The day started like any other. A Saturday with nothing unusual or abnormal except for the collection of bags by the back door; bags I’d packed the night before in my excitement for the trip. Although the day was the same as any other August Saturday, my weekend excitement levels were above their norm. It was the first multi-day bikepacking trip I’d go on. The first chance to test the kit and my legs over several days.
Over the last few months I’d spent some time with a good friend to learn the ways of bikepacking. Knowing which kit to take and how to fit it into bags on the bike had been a learning experience of its own. Sometimes I’d take too much and slog round the route feeling achy once we’d returned from the overnight trip. Other times I’d take too little and spend time shivering in the cold night air before climbing into my sleeping bag to warm up. These one night microadventures were valuable in learning exactly what I’d need and what I wouldn’t. Or so I thought.
We met in the sunshine at a car park of an unremarkable village hall. A village we’d both worked in previously and knew the parking would be free. My new bottle cage was fitted to the bike in the car park before the realisation was made that I would only be able to transport one bottle even with the new cage. The frame bag I’d been using for almost a year was just too big for any of the bottles I’d brought. My first mistake. Rather than whining, I decided that one bottle would simply have to do and strapped the rest of the bags to my bike. The now familiar routine of clipping and tightening each bag whilst remembering what I’d put inside reassured me. Then we were off.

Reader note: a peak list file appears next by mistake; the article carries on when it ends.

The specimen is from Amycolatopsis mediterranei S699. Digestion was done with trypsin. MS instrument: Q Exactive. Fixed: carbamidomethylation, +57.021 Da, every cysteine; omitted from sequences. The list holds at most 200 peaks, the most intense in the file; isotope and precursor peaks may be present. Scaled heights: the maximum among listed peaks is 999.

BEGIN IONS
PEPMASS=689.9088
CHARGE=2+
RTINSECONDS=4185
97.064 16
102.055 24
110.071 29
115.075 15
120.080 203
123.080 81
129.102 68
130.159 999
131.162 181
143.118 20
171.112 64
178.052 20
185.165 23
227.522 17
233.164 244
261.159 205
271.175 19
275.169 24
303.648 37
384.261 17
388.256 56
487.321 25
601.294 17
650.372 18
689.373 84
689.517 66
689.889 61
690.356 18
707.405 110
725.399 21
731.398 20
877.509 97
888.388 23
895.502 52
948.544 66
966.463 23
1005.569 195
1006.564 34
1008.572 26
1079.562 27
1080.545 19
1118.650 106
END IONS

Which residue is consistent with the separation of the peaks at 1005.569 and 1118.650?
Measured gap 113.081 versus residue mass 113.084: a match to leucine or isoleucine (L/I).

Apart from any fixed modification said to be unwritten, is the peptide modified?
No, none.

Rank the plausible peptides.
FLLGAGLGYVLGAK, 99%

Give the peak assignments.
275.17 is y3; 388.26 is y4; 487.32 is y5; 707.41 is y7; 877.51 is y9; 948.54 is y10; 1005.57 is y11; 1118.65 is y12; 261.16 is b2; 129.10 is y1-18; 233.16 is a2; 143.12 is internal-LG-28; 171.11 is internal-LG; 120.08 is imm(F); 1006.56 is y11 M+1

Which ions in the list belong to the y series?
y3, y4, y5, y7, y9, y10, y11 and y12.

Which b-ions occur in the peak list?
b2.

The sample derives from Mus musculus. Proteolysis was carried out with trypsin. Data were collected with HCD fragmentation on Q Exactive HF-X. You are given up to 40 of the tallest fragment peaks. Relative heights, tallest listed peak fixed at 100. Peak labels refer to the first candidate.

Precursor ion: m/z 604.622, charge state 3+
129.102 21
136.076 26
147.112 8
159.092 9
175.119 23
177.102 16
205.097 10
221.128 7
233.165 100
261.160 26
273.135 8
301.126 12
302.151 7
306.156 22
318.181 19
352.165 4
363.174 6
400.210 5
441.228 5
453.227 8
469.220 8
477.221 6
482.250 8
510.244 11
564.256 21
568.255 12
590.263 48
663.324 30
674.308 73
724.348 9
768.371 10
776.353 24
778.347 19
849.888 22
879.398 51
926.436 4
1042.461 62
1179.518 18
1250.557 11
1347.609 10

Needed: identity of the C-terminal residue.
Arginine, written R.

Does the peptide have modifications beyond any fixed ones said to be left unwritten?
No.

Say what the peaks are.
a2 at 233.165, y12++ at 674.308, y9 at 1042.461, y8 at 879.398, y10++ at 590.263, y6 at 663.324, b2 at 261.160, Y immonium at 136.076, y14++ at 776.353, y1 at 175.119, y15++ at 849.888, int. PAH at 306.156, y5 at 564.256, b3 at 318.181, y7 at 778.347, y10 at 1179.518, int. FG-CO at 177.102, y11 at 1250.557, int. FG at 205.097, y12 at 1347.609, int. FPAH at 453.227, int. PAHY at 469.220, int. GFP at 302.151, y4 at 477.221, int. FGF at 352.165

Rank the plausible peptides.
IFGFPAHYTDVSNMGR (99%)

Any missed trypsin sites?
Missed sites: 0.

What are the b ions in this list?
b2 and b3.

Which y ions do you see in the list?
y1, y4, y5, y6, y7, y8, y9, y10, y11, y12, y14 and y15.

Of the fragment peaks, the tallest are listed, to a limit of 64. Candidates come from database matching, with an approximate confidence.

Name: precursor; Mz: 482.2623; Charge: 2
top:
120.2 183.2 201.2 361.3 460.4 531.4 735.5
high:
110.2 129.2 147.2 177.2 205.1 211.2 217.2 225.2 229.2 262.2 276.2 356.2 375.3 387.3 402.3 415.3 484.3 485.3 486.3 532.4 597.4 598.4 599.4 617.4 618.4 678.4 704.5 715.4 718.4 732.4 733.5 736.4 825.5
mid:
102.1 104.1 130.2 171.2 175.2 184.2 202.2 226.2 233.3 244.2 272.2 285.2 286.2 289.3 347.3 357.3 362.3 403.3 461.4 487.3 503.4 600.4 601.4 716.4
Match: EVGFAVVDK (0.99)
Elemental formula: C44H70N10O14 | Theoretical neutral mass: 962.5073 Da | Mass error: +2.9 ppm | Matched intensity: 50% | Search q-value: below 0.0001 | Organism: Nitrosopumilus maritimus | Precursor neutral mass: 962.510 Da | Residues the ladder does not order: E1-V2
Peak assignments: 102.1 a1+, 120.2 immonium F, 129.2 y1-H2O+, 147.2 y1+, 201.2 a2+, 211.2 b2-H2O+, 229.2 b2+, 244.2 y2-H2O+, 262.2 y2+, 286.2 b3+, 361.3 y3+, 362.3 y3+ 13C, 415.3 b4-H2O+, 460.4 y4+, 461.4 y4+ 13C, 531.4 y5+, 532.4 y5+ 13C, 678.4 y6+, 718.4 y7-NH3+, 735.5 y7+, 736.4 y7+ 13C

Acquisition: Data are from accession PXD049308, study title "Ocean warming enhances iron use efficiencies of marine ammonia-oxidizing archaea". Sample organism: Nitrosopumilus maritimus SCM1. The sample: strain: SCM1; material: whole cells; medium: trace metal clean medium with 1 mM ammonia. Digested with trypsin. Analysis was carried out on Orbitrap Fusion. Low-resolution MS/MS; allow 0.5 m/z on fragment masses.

At first, the journey was familiar. We weaved down country roads connecting hamlets of two or three houses. Fields on either side stretched out, some with tractors collecting a harvest, others bare where the yield had already been taken. There was very little elevation in the first miles and the going was easy.
Eventually we climbed and began our ascent towards the Howardian Hills and the North York Moors beyond them. We wouldn’t quite reach into the hilliest part of our ride on the first day though; instead stopping at a campsite just a few miles from the start of our journey. It was very much a deliberate act to stop either of us developing any negativity so early on in our journey. I had been in the Peak District two days before the trip, walking slightly more than a 10 mile loop over Kinder Scout whilst Scott had arrived home no earlier than 3am the very Saturday morning we left after playing a gig with his band.